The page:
And yes, by now you know why the ad is correct: Trusted since 1906.

In fact, from now on, you know the difference between since and for.

 

 

 

 

 

 

 

 

 

3 common errors in business writing

 

pexels-photo-261510

It is important to be accurate and formal (or semi-formal) while writing business emails. Here are three common errors that many people make:

  1. This email is with regards to your visit.

It should read: … with regard to your visit.

We use the word ‘regards’ when we say: “Send him my regards!”

Or, when we sign off  on an email:

Regards,

Payal

 

    2. I am looking forward to meeting you.

The phrase, looking forward to, is informal.  We use it when communicating with friends. For example: I’m looking forward to meeting your cousin.

If you wish to have a more formal tone, then write:

I look forward to meeting you.

Note that it should not read: I look forward to meet you.

The verb should always end in -ing. For example:

I look forward to receiving the book.

I look forward to speaking with you.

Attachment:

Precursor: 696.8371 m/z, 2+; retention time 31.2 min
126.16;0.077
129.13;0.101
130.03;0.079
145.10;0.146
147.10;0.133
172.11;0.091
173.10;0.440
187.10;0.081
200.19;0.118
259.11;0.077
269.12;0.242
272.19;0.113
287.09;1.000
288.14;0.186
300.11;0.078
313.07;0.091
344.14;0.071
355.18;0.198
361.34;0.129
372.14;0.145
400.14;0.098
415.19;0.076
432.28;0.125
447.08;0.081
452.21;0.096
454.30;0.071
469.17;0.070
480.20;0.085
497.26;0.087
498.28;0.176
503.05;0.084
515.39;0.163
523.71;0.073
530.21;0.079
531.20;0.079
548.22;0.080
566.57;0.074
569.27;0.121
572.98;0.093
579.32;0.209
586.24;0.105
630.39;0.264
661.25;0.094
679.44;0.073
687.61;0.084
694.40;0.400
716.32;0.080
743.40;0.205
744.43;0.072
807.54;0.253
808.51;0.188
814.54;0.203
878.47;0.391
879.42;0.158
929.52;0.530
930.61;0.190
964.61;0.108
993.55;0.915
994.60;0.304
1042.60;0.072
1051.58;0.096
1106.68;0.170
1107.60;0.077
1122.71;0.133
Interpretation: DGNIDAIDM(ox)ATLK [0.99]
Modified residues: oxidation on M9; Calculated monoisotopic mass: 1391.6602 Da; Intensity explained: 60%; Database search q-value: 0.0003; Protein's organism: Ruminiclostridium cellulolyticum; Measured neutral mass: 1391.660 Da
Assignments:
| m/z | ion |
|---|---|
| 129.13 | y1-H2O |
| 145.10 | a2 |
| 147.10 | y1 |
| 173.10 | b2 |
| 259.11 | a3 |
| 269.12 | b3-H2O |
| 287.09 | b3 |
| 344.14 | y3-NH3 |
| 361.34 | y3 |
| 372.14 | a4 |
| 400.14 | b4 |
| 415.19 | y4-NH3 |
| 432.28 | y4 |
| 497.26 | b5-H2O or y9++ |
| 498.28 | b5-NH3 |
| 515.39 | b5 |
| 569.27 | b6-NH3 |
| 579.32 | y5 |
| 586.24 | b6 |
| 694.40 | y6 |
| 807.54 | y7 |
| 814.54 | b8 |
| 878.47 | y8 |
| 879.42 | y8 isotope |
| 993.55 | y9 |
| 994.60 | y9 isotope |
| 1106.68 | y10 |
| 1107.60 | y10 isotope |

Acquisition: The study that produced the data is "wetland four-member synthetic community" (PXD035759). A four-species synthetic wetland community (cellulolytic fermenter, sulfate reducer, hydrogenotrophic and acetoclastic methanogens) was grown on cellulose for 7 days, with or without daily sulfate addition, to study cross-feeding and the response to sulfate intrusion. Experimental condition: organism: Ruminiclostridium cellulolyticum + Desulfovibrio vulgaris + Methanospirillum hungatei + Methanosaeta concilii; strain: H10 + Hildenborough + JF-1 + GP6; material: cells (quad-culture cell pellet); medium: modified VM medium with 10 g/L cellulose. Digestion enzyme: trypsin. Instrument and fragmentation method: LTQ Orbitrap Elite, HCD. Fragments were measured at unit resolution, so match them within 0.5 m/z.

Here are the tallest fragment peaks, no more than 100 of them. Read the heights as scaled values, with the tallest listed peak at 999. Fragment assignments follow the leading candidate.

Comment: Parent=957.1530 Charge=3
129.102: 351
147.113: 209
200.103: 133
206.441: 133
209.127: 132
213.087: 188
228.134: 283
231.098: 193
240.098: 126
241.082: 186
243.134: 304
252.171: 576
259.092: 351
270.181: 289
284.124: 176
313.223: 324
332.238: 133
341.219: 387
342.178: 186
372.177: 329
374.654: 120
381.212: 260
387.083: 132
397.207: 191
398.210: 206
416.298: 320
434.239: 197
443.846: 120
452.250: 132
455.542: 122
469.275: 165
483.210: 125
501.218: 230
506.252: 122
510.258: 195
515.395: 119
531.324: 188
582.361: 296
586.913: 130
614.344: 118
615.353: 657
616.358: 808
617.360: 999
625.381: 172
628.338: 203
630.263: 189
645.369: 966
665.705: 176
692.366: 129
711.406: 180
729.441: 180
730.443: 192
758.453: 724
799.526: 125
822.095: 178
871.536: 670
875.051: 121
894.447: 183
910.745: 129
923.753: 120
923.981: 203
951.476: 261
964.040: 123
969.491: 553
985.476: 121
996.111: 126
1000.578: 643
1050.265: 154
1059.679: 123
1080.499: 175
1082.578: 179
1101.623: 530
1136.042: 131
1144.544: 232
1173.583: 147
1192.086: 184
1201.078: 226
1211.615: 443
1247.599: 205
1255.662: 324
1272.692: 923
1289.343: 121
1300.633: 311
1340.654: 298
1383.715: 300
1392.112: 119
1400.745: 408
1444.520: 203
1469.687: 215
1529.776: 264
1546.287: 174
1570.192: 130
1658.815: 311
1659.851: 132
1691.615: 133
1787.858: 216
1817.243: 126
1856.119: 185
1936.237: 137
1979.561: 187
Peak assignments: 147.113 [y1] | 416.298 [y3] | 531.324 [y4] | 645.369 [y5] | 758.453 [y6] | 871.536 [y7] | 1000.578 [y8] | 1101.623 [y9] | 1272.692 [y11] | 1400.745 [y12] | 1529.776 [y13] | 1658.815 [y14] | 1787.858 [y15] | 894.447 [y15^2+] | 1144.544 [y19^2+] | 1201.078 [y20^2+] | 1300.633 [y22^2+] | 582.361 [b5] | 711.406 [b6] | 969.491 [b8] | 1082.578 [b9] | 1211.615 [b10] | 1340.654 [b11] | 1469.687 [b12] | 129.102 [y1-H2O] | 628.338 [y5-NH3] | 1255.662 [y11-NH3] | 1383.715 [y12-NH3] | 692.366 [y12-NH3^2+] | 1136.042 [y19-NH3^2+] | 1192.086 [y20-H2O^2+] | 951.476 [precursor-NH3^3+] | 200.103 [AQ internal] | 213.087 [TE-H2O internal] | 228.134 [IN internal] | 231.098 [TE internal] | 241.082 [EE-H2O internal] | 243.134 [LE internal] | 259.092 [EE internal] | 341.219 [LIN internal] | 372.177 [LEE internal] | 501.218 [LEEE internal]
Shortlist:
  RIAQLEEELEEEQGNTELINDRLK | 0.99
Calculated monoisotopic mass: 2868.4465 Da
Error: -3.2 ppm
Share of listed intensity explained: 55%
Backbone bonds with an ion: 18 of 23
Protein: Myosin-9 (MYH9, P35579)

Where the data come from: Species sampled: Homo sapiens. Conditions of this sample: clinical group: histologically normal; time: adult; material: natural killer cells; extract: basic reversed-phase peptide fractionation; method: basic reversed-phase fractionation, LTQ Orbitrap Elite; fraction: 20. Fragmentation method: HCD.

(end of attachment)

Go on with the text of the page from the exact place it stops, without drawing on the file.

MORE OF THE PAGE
In this structure, instead of  a verb (speaking, receiving), we can use a noun.

For example:

I look forward to your reply.

I look forward to the presentation.

3. For any clarification, contact me. 

This is informal, and it is okay among friends / colleagues (who are friends).

If you wish to be more formal, write:

If you need any clarification, do not hesitate to contact me. 

If you need any clarification, please call me at 86393389. 

If you need any clarification, please send an email to Tony at: abc@xyz.com

 Do not write: If you need any clarification, please contact the undersigned.

This sounds like a lot of work. The reader will first have to find who this mysterious ‘undersigned’ is.

Remember, in general, try to keep your business communication simple and straightforward.

 

 

 

Apostrophes: When do we use them?

apostrophe

This message is from my local gym. What caught my eye was the unnecessary apostrophe in ‘Saturdays’.

Apostrophes are terrible easy to use. And yet, there are often misused. As in most things in life, you just have to be clear as to how to use them. Here are three common uses:

  1. To show possession 

girl’s (singular)     girls’ (plural)

2. After time expressions

One week’s time